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Sarah McDavid, an idealistic young teacher, takes a job in a rough high school where she is eventually attacked and raped in her classroom after school hours and decides to buck the school system in an attempt to make schools safer for students and teachers alike, against the advice of the school's principal, Dr. Keys, who tries to gloss over the hazardous conditions and the incident itself to avoid bad publicity and decreased enrollment. Written by
Patty Duke is the title character, an English school teacher at Benjamin Harrison High School who is raped in her classroom. The principal Walter Keys (Ned Beatty) tries to dissuade Sarah from reporting the rape to the police, to also conceal other violence that is occuring in the school. But Sarah thinks otherwise.
Duke looks chubby here, and her spectacles give way to contact lenses just before her attack, so that one lens can infect her right eye and disfigure her for the remainder of the film. Her spinsterish schoolmarm prefigures Duke's transition into character parts, however she is funny in the way she uses her still working eyes when she tells her students how her boyfriend Eddie (James Sloyan) is not dull `believe me'.
The teleplay by Lois and Arnold Peyser, based on a story by the Peysers and Joan Marks, uses this school's incidents as a jumping off point for the trend of teachers being harmed in public schools and school beatings, undermined by Keys' fearful realism that security measures deprive the academic program of funding. The high school's established emergency alarms that Sarah is shown when she joins the staff are a surprise to her, an indication of prior problems, though we see how easily they are taken for granted when Sarah isn't rescued during her attack. The Peysers have one non-school laugh line - when Sarah is seen jogging she is told `One day they're gonna find out jogging is bad for you', to which she replies `First they gotta find out it's bad for mice'. The narrative slows down once Sarah's gift for teaching is established, as if the thing we wait for is her attack, and and there is a similar pauses while Sarah recuperates. There are flashbacks to the rape when she returns to the same room, an indication that the trauma will affect her future, though Sarah's decision seems to be made prematurely.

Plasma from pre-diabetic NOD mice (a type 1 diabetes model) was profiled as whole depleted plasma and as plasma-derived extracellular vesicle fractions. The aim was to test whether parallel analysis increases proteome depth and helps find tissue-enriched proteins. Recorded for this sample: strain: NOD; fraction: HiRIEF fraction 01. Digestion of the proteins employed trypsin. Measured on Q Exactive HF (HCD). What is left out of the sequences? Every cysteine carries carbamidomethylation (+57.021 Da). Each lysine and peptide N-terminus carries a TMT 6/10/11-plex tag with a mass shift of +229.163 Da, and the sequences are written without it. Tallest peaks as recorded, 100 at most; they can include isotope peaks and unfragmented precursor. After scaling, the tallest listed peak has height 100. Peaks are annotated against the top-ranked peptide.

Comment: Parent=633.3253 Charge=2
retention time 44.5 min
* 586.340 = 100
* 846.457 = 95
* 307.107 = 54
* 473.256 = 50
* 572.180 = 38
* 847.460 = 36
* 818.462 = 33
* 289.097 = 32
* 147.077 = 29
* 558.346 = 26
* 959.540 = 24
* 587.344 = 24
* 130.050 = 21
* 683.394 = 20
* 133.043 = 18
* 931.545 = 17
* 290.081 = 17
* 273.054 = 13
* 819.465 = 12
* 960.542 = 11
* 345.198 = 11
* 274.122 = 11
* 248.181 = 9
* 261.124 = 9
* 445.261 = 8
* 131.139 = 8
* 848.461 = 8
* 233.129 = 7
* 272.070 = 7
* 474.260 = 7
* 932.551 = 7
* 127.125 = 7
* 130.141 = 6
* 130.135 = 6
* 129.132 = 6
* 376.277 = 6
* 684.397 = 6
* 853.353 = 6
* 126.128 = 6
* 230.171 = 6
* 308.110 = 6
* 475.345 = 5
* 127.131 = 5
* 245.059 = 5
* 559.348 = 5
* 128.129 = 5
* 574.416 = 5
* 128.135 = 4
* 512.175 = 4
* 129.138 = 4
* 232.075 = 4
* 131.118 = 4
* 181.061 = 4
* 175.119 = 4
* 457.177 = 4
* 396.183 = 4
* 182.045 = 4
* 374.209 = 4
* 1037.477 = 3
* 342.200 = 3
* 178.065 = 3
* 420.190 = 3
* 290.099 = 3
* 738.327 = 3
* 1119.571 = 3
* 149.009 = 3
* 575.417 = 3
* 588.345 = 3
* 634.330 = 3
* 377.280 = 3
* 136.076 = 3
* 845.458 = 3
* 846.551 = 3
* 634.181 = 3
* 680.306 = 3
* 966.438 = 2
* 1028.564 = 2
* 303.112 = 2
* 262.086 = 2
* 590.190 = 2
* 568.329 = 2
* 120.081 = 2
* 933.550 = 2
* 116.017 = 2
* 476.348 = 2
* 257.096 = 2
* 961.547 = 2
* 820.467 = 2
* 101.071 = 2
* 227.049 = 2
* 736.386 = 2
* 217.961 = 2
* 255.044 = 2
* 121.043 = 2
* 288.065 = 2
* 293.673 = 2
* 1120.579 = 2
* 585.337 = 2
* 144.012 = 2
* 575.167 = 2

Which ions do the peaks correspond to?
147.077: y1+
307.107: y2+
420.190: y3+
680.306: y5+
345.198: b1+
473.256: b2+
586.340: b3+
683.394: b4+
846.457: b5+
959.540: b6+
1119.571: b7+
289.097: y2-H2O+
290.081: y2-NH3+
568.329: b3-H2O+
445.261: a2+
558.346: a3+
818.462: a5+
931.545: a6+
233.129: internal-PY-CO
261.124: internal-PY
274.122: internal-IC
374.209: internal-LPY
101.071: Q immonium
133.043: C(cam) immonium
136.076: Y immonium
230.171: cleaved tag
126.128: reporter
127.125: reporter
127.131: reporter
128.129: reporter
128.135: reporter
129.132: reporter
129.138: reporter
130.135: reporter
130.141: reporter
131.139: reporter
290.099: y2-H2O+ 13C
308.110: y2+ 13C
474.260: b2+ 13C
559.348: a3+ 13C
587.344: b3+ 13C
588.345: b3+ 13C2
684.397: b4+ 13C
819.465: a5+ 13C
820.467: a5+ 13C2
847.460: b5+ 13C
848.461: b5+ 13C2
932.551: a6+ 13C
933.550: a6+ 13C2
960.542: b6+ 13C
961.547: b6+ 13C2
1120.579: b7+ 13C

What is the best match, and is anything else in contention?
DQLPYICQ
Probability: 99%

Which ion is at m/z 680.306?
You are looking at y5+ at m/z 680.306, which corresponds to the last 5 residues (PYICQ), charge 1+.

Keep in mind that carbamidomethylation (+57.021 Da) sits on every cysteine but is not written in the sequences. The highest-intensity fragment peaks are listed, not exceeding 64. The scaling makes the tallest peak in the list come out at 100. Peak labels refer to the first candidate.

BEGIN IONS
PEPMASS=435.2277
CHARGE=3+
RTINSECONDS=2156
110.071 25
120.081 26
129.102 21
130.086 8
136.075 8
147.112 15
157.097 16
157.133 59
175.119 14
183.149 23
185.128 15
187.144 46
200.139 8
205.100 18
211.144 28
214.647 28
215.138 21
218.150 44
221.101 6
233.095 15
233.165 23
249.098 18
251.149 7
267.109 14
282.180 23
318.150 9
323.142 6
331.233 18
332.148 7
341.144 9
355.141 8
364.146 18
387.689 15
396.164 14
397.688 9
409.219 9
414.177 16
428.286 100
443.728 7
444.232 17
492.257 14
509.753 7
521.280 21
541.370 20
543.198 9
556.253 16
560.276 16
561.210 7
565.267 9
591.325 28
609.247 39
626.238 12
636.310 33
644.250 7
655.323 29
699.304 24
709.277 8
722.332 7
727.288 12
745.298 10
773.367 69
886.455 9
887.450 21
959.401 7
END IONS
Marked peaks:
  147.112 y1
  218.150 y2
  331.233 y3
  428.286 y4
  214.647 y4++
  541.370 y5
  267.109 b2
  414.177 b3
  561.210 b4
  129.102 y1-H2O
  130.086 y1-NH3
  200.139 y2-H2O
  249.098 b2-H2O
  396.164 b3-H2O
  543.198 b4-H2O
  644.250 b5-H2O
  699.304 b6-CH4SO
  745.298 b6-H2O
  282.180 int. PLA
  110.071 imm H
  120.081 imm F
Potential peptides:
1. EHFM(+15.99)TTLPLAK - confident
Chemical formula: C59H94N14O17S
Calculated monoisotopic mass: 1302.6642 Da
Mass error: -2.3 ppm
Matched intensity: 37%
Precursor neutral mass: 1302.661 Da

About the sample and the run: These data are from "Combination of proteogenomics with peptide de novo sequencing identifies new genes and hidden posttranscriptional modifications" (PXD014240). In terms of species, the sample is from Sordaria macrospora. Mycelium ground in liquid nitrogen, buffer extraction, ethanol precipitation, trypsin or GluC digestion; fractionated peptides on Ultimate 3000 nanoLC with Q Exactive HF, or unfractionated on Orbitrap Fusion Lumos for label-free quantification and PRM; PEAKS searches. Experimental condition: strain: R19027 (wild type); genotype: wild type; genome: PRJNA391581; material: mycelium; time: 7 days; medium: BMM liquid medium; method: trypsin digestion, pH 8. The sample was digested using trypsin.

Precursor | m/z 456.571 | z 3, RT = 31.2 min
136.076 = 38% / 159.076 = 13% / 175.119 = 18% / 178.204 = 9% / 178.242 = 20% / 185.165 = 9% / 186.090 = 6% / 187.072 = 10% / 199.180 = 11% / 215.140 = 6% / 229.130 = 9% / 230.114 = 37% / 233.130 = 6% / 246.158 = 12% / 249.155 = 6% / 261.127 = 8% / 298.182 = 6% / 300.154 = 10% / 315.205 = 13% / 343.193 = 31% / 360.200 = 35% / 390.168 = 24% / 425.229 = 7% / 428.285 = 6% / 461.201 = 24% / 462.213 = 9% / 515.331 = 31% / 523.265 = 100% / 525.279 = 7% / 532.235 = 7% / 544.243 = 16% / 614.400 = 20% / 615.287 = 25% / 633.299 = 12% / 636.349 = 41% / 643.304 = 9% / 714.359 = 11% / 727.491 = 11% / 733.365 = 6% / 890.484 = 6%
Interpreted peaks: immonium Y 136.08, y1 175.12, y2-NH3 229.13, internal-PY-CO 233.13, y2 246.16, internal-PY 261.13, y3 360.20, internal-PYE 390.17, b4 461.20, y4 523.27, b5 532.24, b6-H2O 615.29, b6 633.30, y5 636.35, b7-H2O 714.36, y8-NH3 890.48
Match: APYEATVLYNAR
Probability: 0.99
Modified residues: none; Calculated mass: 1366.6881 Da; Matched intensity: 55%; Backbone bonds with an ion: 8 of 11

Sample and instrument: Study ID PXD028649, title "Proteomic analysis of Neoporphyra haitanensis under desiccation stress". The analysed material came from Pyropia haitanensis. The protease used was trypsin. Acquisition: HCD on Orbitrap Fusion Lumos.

Director John Llewellyn Moxey supplies some swift edits to jump start the narrative now and again, and Sloyan gives a good yell in response to news of the rape. The denouement is interesting for it's personal small triumph as opposed to a world scale which is generally the case in this kind of material made for television in the decade later.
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